NMHU’s Anthropology Cultural Resource Management Program in Development

Photo of Dr. Orit Tamir

Dr. Orit Tamir

November 14, 2019

Las Vegas, N.M. – New Mexico Highlands University is developing New Mexico’s first anthropology master’s degree program in cultural resource management. It will be among a handful of such programs in the nation.

The cultural resource management degree program will be delivered through distance learning. It will prepare students to develop, direct, supervise or conduct scientific studies of material such as cultural artifacts, structures, and sites as well as traditional cultural properties like sacred places and pilgrimage routes.

Dr. Orit Tamir, a cultural anthropology professor at Highlands, developed the proposal.

“The idea for the master’s program is to prepare people who work in cultural resource management or plan to work in CRM for applied professional cultural resource management work in tribal, state and federal agencies, as well as the private sector,” Tamir said. “This degree program is important because in the real world, many anthropology jobs are in cultural resource management and the entry level is a master’s degree.

“In New Mexico, you need an M.A. in anthropology in order to be a principal investigator – or lead – on a cultural resources project or other forms of professional anthropology analysis,” Tamir said.

Tamir said cultural resource management expertise is important for preserving cultural heritage in New Mexico and around the country.

“Whenever there is a development proposal on public land, the laws require archeological surveys and surveys for traditional cultural properties such as historical buildings and areas sacred to Native Americans,” Tamir said.

She said the cultural resource management field is growing nationally, particularly in New Mexico.

“According to the Bureau of Labor Statistics, New Mexico tops the archaeology and anthropology occupation per capita and this number is growing. Highlands is in the right time and place to offer a master’s degree in cultural resource management. Our graduates will be prepared to walk into CRM positions,” Tamir said.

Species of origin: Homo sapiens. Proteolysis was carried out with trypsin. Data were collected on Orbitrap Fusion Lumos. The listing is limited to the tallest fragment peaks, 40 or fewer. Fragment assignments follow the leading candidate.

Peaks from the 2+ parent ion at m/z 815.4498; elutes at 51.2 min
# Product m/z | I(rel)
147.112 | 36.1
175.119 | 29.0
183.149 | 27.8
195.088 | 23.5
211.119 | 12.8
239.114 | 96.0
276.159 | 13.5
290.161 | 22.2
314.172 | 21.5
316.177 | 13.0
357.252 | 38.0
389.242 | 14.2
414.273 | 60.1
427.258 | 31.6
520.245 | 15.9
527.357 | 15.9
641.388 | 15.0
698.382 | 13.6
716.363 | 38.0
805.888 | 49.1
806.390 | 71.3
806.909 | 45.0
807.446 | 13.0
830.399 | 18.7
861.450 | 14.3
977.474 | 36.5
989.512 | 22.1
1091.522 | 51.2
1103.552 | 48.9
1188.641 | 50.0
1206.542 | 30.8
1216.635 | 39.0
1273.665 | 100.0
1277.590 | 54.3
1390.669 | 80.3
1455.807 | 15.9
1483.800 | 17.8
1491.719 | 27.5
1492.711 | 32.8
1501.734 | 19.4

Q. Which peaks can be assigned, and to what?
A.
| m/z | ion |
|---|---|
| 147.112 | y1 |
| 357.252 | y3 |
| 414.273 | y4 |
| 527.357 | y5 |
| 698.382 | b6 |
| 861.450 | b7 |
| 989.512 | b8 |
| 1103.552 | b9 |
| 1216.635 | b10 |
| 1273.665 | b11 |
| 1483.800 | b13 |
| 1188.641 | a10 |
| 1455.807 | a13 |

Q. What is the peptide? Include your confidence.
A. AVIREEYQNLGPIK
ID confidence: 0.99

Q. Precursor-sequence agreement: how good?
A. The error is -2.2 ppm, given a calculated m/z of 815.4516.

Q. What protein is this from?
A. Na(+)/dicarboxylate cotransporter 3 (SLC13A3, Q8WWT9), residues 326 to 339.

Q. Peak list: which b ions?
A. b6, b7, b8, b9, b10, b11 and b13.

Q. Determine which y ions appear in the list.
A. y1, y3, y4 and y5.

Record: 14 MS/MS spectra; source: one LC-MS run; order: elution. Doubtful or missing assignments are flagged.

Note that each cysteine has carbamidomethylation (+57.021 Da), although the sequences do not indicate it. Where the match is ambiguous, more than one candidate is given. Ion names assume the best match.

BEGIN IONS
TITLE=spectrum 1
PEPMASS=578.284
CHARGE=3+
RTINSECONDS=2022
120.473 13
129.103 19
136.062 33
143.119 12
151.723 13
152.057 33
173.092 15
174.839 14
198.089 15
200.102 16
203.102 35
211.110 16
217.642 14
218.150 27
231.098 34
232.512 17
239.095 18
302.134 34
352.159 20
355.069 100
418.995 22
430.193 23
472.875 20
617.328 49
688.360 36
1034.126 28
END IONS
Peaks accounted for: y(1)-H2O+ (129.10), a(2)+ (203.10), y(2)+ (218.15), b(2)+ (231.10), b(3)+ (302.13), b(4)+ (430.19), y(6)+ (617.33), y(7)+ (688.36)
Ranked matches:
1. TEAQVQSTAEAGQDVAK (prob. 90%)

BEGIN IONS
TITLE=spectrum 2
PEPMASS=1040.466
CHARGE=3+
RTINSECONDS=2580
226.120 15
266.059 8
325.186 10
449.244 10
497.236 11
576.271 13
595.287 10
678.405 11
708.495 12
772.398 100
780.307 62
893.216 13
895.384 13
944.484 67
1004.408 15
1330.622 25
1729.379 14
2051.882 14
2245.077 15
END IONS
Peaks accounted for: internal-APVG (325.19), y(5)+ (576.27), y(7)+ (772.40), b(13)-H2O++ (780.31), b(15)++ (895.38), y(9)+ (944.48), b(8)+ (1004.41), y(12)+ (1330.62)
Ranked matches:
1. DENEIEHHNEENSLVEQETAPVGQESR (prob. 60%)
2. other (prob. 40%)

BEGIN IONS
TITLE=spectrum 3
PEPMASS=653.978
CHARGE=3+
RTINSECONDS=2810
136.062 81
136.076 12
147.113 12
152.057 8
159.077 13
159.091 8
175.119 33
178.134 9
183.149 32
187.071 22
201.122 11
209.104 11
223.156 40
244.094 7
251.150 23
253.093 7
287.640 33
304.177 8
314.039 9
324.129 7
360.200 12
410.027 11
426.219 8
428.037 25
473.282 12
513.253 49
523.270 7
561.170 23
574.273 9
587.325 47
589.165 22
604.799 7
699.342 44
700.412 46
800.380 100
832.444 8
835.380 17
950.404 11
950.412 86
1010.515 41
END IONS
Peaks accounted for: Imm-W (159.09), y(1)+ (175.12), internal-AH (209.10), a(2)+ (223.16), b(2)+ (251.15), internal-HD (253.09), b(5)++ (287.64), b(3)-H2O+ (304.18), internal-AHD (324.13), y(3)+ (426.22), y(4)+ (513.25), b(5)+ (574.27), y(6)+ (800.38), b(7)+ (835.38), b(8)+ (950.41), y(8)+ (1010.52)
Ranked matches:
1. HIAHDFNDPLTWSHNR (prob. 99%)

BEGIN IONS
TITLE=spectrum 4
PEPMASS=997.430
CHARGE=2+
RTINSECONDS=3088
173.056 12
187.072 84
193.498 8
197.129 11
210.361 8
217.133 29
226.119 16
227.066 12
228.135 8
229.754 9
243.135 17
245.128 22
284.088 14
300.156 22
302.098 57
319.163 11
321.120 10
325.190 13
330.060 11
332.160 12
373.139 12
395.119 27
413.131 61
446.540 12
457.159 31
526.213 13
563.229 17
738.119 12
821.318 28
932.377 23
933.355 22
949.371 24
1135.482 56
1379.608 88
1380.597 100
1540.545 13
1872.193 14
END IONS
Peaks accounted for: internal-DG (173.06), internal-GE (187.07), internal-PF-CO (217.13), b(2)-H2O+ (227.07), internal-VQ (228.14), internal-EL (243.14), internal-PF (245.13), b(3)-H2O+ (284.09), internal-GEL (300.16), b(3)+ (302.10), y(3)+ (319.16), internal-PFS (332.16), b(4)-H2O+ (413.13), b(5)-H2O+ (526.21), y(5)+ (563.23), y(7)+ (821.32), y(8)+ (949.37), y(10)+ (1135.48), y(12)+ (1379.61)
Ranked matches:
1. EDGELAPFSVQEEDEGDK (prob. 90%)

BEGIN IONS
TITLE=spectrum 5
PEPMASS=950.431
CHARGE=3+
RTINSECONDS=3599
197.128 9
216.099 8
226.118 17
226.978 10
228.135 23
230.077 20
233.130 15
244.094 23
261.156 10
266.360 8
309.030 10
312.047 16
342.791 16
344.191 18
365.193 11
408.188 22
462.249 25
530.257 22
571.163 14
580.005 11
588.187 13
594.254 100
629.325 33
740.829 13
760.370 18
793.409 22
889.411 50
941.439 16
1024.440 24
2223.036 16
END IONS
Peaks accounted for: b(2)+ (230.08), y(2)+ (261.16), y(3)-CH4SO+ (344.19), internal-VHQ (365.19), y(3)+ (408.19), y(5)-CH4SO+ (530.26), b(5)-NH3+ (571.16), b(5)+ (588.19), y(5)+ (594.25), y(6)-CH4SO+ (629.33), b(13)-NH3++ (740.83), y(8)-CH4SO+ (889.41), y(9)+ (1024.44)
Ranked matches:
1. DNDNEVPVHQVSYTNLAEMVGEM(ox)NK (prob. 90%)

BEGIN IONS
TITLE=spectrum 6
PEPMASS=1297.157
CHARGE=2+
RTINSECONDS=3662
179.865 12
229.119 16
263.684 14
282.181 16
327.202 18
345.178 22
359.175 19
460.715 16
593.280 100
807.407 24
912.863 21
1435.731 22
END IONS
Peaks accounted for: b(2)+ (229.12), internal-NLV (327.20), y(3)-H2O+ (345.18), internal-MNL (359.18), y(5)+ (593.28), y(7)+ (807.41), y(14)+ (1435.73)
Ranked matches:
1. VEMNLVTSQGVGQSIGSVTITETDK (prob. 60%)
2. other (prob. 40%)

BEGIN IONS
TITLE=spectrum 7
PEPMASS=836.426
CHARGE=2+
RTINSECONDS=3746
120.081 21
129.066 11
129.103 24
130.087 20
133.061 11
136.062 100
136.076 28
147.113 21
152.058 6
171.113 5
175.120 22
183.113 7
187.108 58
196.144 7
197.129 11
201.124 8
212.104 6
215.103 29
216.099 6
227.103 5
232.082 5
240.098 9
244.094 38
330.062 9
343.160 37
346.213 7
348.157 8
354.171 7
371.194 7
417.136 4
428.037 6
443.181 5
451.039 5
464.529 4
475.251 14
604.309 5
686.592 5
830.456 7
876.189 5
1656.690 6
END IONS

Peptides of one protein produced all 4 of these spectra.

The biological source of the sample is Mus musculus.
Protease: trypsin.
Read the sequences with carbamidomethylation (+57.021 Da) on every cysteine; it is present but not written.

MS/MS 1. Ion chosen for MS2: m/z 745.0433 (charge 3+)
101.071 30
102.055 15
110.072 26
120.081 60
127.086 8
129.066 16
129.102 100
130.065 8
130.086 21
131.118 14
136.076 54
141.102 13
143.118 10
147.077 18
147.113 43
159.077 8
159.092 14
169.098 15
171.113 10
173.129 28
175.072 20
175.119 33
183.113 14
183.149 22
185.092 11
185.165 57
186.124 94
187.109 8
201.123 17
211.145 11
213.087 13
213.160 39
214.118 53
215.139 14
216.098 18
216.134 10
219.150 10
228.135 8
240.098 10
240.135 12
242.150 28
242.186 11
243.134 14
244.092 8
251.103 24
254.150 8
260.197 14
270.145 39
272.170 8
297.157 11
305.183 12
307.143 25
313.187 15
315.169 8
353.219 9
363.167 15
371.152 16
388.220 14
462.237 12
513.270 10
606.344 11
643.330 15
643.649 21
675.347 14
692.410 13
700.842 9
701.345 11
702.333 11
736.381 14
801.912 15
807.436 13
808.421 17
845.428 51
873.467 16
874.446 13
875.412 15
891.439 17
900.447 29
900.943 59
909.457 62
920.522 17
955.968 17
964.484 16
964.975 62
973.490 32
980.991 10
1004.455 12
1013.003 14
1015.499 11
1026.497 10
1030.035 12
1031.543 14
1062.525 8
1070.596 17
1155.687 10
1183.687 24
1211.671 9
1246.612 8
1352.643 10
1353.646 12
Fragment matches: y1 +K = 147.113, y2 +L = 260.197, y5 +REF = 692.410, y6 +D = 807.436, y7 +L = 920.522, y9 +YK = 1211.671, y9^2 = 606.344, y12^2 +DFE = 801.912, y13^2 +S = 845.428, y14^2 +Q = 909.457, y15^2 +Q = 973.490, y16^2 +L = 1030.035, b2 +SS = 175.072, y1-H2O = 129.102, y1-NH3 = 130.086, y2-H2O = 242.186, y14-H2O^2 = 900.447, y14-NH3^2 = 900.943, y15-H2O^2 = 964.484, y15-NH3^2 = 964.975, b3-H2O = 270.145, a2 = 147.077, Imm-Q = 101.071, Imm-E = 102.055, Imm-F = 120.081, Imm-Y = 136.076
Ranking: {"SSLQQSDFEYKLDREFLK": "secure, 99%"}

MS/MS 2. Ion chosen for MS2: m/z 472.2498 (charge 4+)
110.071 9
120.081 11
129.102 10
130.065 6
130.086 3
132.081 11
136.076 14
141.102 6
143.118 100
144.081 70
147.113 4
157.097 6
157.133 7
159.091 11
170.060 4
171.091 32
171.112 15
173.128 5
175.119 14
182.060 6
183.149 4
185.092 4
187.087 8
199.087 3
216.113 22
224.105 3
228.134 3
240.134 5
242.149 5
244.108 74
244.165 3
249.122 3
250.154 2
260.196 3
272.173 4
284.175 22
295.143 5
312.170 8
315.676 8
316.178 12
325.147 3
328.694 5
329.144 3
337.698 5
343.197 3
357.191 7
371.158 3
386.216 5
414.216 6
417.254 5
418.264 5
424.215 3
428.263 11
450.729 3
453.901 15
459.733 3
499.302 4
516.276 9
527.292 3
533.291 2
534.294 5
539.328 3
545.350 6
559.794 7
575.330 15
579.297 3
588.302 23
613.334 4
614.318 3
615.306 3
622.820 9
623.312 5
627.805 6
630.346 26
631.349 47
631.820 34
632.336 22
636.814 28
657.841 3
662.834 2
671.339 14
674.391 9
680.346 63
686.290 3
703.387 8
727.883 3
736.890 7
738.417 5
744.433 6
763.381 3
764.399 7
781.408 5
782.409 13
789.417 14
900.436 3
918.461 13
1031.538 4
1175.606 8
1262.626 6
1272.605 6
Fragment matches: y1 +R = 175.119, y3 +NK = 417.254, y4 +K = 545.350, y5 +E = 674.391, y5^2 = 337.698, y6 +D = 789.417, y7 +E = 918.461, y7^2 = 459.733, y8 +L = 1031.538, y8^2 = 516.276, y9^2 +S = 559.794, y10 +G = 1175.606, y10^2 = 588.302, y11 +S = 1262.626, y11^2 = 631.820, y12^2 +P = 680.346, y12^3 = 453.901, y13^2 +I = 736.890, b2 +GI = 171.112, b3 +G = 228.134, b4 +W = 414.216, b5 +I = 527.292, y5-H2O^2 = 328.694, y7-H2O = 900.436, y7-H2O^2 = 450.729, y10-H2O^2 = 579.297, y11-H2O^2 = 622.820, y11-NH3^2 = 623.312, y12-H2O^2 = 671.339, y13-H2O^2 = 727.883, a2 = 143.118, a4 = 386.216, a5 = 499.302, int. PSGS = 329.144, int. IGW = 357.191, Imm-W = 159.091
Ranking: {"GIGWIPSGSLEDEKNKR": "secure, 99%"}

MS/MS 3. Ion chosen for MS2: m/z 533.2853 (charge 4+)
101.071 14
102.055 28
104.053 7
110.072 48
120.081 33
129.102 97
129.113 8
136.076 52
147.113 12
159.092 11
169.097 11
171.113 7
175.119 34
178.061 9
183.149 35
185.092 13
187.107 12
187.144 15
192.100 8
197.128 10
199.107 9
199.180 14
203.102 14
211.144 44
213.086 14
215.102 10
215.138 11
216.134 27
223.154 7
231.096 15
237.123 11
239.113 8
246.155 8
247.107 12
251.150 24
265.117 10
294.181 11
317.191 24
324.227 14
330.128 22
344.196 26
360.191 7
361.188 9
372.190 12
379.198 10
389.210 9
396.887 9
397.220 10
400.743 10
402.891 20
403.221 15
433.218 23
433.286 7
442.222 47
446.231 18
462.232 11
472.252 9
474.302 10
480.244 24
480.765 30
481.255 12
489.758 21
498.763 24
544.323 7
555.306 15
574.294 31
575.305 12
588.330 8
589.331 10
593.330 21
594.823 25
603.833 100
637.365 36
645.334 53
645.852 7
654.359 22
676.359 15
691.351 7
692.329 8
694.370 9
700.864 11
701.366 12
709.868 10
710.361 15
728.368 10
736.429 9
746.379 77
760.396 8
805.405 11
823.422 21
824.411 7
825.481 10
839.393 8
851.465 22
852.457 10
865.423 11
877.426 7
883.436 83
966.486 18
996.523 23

Dr. Roxanne Gonzales, vice president of academic affairs and provost at Highlands, said, “This cultural resource management program places Highlands in a unique position within the state of New Mexico for a degree offering that meets workforce needs.  It puts Highlands in a prominent place on the map in the field of archaeology.”

Gonzales said that providing the cultural resource management program through distance learning allows working professionals to access a program that enhances their skill sets.

“Completing the cultural resource management program will provide graduates with skills needed for advancement in their field and makes them more marketable,” Gonzales said.

Some components of the program include:

  • Archaeology survey, which is walking and flagging archeological artifacts and structures.
  • Archaeological data recovery, which is conducting a dig.
  • Ethnographic survey and documentation, which is identifying traditional cultural properties.
  • Cultural preservation planning, which is mitigation plans to protect and preserve archeological sites and traditional cultural properties.

The cultural resource management proposal cleared its first hurdle when the Highlands University Board of Regents approved it in a public meeting Nov. 8. Next, the New Mexico Graduate Deans Council, New Mexico Higher Education Department, and the Higher Learning Commission must approve the proposal.

“Our goal is to move through the approval processes as expeditiously as possible for a fall 2020 start date,” Gonzales said.

For more information about the cultural resource management program, contact Tamir at otamir@nmhu.edu